NG_SOCKET(4) BSD Kernel Interfaces Manual NG_SOCKET(4)
ng_socket -- netgraph socket node type
A socket node is both a BSD socket and a netgraph node. The ng_socket
node type allows user-mode processes to participate in the kernel
netgraph(4) networking subsystem using the BSD socket interface. The
process must have root privileges to be able to create netgraph sockets
however once created, any process that has one may use it.
A new ng_socket node is created by creating a new socket of type
NG_CONTROL in the protocol family PF_NETGRAPH, using the socket(2) system
call. Any control messages received by the node and not having a cookie
value of NGM_SOCKET_COOKIE are received by the process, using
recvfrom(2); the socket address argument is a struct sockaddr_ng contain-
ing the sender's netgraph address. Conversely, control messages can be
sent to any node by calling sendto(2), supplying the recipient's address
in a struct sockaddr_ng. The bind(2) system call may be used to assign a
global netgraph name to the node.
To transmit and receive netgraph data packets, a NG_DATA socket must also
be created using socket(2) and associated with a ng_socket node. NG_DATA
sockets do not automatically have nodes associated with them; they are
bound to a specific node via the connect(2) system call. The address
argument is the netgraph address of the ng_socket node already created.
Once a data socket is associated with a node, any data packets received
by the node are read using recvfrom(2) and any packets to be sent out
from the node are written using sendto(2). In the case of data sockets,
the struct sockaddr_ng contains the name of the hook on which the data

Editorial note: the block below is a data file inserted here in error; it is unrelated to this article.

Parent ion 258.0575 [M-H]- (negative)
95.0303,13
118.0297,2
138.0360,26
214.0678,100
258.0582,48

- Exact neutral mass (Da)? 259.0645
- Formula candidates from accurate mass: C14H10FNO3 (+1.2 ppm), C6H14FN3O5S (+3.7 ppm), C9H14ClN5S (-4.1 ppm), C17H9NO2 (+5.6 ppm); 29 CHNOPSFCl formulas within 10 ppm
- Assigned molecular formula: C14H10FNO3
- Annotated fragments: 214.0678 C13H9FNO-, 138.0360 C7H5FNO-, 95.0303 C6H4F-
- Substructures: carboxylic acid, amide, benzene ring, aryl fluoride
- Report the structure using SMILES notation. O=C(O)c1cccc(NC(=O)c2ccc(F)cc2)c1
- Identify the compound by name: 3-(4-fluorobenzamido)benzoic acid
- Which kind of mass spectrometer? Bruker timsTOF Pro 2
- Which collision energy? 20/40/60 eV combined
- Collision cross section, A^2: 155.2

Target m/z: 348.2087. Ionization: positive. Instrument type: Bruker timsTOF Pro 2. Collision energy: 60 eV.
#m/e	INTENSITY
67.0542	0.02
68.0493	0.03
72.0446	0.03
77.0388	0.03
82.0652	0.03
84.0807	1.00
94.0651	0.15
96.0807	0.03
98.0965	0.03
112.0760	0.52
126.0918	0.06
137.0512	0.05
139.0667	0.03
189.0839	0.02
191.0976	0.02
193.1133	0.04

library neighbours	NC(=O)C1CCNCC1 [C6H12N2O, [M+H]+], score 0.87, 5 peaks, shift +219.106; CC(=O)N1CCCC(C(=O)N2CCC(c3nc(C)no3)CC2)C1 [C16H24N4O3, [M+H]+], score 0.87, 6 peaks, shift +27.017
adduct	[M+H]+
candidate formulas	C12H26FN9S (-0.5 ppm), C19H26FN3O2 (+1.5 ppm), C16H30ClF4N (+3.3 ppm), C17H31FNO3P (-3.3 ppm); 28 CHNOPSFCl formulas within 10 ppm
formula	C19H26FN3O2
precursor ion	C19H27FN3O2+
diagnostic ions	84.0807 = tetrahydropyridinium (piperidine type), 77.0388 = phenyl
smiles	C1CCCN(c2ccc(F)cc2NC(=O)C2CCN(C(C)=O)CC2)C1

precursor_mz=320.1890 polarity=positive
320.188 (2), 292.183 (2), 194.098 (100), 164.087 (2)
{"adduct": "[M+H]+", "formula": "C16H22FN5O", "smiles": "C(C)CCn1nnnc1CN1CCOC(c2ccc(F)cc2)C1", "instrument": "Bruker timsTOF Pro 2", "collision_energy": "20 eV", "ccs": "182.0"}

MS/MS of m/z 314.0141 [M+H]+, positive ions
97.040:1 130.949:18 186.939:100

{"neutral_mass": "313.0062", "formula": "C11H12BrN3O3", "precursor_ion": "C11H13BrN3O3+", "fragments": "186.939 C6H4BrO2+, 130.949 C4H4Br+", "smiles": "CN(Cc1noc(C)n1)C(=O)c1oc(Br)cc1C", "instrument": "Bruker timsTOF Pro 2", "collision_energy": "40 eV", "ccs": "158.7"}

was received or should be sent.
As a special case, to allow netgraph data sockets to be used as stdin or
stdout on naive programs, a sendto(2) with a NULL sockaddr pointer, a
send(2) or a write(2) will succeed in the case where there is exactly ONE
hook attached to the socket node, (and thus the path is unambiguous).
There is a user library that simplifies using netgraph sockets; see
This node type supports hooks with arbitrary names (as long as they are
unique) and always accepts hook connection requests.
This node type supports the generic control messages, plus the following:
When the last hook is removed from this node, it will shut down as
if it had received a NGM_SHUTDOWN message. Attempts to access the
sockets associated will return ENOTCONN.
This is the default mode. When the last hook is removed, the node
will continue to exist, ready to accept new hooks until it is
explicitly shut down.
All other messages with neither the NGM_SOCKET_COOKIE or
NGM_GENERIC_COOKIE will be passed unaltered up the NG_CONTROL socket.
This node type shuts down and disappears when both the associated
NG_CONTROL and NG_DATA sockets have been closed, or a NGM_SHUTDOWN con-
trol message is received. In the latter case, attempts to write to the
still-open sockets will return ENOTCONN. If the NGM_SOCK_CMD_NOLINGER
message has been received, closure of the last hook will also initiate a
shutdown of the node.
It is not possible to reject the connection of a hook, though any data
received on that hook can certainly be ignored.
The controlling process is not notified of all events that an in-kernel
node would be notified of, e.g. a new hook, or hook removal. Some node-
initiated messages should be defined for this purpose (to be sent up the
socket(2), netgraph(3), netgraph(4), ng_ksocket(4), ngctl(8)
The ng_socket node type was implemented in FreeBSD 4.0.
Julian Elischer <julianATFreeBSD.org>
BSD January 19, 1999 BSD